Gabry Ponte Uses Cubase with Great Gusto
Gabry Ponte, long-time Cubase user, is one of Italy’s finest DJs and a former member of the Italian eurodance trio Eiffel 65, best known for their international hit single "Blue (Da Ba Dee)" back in the ’90s. While continuing to work on projects as remixer and producer for his record label Worldbus Records, Ponte still can’t quite get enough of spinning those decks, jet-setting around the globe to perform in front of reveling crowds. Meanwhile, Ponte has released three albums under his own name, all with smashing hits for scene lovers, bringing together individuals who share the same passion as he does for music. Since 2007, Ponte has also turned to radio, broadcasting his week-day show Gabry2o, which attracts a rapidly growing audience throughout Italy.
Do you remember the moment when you realized you wanted to dedicate your life to music?
I was 15, and my friends used to meet up in a club on Sunday afternoons. The first time I went along with them I realized I wasn’t really interested in the dancing. Instead, the DJ booth caught my immediate attention. I spent the whole afternoon watching the DJ spin the turntables, trying to understand what he was doing — I was hooked and if I should pin it down to a particular instant in time, I guess this was the moment when I decided to devote my time and energy to music.
What style of music represents you?
I believe it doesn’t make much sense to categorize music into different genres. Of course, my sound is electronic, but occasionally I also like to use acoustic instruments, especially guitars and strings.
What was your most memorable live appearance?
I was on tour with Eiffel 65, the band I was playing with a few years ago. We were in L.A., California, playing at the Dodger Stadium, and… wow! … the crowd and the atmosphere were amazing — truly an experience I will never forget.
How do you realize your musical ideas?
It really depends on where they’re coming from. Sometimes I have a melody on my mind, sometimes it’s a harmony I’ve heard some place before. Then I play around with the idea I have by simply grabbing my guitar. As soon as the idea has taken form, I feed it into my computer running Cubase and begin with the arrangement.
Do the possibilities that Cubase offers affect your music in any way?
Actually, yes… it’s not easy to explain… I guess it’s like learning to play a musical instrument. When you start off, you don’t really think about the sound quality, but are more interested in mastering the instrument. However, as soon as you’ve worked it all out, you start to focus on the sound. When I discover new functions or I update to a new version of Cubase, I also improve the quality of my sound.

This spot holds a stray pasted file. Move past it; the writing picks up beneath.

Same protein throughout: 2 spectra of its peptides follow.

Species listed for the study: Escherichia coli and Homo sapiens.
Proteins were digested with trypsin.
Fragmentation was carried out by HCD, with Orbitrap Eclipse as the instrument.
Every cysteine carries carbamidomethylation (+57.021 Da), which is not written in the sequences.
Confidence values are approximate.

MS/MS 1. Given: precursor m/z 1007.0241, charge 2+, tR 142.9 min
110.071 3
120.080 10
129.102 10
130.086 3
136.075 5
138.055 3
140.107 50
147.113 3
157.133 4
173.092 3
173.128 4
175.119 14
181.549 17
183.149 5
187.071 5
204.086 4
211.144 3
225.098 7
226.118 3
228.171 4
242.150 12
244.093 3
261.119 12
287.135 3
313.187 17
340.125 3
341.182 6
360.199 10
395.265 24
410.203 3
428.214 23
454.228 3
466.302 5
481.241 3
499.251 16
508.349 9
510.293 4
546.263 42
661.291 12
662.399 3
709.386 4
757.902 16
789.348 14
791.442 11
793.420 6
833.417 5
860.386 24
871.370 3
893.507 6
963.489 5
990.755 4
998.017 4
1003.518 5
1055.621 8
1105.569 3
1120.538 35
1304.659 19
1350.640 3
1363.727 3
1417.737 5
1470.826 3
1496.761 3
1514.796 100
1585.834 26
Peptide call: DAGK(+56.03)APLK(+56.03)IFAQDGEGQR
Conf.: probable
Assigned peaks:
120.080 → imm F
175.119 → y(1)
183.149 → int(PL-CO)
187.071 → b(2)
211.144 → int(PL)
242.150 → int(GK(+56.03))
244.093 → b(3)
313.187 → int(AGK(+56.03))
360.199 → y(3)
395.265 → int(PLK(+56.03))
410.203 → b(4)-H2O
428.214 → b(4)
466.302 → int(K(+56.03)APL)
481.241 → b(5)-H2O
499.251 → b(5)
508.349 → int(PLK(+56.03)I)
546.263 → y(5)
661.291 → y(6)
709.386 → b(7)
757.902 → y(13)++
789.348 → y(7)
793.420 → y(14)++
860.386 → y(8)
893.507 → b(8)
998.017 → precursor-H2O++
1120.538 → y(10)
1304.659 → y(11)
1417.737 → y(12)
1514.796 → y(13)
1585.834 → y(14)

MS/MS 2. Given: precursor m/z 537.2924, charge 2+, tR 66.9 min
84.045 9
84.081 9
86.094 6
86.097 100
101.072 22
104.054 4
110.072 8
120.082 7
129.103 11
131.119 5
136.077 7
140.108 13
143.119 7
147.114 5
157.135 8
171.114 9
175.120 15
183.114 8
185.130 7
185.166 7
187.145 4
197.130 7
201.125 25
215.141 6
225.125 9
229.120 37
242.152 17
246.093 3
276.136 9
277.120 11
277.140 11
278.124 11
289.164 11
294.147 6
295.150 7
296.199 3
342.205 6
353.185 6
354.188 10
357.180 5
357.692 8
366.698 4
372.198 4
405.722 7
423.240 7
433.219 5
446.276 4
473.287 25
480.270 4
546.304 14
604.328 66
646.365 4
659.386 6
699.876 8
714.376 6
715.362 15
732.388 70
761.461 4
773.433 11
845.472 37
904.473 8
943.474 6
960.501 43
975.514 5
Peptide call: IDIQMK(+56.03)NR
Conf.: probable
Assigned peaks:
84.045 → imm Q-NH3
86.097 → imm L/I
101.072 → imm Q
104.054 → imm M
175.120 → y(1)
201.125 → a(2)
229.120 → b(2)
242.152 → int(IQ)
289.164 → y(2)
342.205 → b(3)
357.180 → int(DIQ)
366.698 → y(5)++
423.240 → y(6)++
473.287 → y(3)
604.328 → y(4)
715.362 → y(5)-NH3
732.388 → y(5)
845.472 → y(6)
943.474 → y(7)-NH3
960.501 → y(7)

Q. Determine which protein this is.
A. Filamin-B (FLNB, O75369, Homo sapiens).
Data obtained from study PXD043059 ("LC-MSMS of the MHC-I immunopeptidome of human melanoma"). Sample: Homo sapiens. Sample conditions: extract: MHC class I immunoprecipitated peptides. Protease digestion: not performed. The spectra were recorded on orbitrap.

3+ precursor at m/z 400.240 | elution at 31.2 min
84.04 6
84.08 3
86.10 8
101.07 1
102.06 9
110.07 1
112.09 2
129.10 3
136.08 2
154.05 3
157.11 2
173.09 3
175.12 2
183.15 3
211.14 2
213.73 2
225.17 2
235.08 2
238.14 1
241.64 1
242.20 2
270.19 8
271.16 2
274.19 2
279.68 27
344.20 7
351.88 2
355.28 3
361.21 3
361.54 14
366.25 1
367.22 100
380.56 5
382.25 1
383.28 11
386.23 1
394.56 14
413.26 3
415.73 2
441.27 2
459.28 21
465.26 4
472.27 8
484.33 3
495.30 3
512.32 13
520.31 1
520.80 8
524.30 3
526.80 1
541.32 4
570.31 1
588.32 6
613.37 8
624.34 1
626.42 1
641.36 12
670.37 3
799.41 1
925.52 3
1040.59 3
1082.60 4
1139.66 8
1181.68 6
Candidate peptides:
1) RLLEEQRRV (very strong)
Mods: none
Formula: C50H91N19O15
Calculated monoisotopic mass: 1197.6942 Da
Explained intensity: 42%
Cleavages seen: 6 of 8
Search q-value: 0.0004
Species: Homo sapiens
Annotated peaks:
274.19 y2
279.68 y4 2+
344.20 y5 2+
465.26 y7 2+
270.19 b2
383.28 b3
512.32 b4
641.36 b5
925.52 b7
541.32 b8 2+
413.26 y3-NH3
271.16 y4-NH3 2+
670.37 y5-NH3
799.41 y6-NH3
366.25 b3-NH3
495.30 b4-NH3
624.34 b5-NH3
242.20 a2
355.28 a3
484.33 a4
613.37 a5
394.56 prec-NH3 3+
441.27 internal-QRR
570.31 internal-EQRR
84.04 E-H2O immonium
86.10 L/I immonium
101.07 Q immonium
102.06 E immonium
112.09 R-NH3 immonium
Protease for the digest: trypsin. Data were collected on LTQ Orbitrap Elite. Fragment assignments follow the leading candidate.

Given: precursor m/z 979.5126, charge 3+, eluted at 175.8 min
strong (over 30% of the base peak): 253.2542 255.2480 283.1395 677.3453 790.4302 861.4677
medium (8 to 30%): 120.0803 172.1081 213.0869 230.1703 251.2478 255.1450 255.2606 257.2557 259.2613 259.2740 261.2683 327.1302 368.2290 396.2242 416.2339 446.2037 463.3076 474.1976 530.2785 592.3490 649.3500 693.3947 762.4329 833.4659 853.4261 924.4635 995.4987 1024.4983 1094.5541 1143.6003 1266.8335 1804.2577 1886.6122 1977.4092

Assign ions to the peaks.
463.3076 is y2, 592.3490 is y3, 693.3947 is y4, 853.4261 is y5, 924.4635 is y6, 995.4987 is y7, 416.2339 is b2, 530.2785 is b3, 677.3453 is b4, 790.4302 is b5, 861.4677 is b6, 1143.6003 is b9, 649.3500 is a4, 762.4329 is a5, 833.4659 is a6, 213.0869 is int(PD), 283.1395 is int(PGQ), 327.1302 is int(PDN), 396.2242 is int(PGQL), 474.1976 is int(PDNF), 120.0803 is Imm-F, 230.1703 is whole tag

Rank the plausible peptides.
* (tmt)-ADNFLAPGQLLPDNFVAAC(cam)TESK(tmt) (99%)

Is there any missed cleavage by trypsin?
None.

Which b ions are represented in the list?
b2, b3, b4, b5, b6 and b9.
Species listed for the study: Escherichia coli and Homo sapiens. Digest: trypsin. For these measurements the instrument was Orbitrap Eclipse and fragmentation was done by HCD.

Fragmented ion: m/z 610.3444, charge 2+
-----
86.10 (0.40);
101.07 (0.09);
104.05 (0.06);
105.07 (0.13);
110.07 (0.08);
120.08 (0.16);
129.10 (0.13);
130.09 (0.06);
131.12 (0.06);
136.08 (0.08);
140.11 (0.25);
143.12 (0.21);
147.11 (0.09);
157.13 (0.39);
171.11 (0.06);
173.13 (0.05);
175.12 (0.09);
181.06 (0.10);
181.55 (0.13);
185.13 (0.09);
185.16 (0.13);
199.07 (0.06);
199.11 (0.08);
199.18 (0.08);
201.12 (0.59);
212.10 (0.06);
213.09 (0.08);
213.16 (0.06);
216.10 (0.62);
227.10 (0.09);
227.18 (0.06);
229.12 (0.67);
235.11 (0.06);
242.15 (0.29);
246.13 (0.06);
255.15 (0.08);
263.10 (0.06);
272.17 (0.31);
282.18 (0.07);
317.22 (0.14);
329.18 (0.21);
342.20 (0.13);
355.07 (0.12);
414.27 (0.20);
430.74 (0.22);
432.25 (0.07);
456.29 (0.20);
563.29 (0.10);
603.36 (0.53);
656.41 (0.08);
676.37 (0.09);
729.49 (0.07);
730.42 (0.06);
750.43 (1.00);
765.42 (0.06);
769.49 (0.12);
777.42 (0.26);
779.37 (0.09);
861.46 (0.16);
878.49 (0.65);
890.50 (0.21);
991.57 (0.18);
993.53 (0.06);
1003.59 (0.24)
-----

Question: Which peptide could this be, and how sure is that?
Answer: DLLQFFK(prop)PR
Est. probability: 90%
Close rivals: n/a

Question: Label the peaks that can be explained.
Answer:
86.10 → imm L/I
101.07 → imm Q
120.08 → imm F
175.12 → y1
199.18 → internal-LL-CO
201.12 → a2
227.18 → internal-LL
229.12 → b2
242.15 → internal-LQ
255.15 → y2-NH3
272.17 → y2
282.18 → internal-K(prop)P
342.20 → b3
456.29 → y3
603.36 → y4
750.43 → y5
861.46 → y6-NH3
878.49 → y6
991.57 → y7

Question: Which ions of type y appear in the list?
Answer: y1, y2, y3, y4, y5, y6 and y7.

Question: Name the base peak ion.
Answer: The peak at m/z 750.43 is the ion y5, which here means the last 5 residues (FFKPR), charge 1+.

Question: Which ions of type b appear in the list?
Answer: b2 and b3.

Which functions of the program do you work with the most?
I work a lot with the equalizers, filters and effects, especially compressors, limiters and stuff like that which give the sound more punch.
When, from whom, and how did you hear about Cubase for the first time?
Cubase was the first program I used. A friend of mine showed it to me and taught me how to use it almost 20 years ago. Of course, it was a very rudimentary version when compared with what we have nowadays. But at 15, I didn’t consider it to be the “instrument for the job” — it was more like the perfect “video game”. When I started to produce music, I also tried out other music software applications… but as we all know, you never forget your first love.
What kind of music do you listen to other than your own?
I listen to a lot of music, from classical to hip hop, from reggae to chill-out music. For example, I always keep a CD of Beethoven in my car, and when I drive back home after a show, it soothes my ears and relaxes my mind. I also get my inspiration from other styles of music: a catchy melody, a sample or an arrangement I hear.
What do you think about music on the internet and the internet as a medium for publishing music? What about online sample libraries?
No doubt, the internet has opened up amazing new possibilities for music, connecting people and producers from all over the world and allowing access to loads of libraries simply by clicking the mouse. The internet also facilitates the exchange of files and allows music to spread worldwide in seconds. The internet may have “killed” the market in many ways, but now it’s becoming a powerful instrument which provides many ways to sell music and make business. It’s been an out-and-out revolution we’ve been through the past ten years and now we’re living in a new era.
Future plans? New projects? Next record?
I don’t plan my future much in advance. I work on my projects day by day, and, most of the time, when I start something new I don’t even know where it’ll take me. At the moment I’m working on several new productions, new tracks — nothing specific — as well as experimenting with sounds and new gear.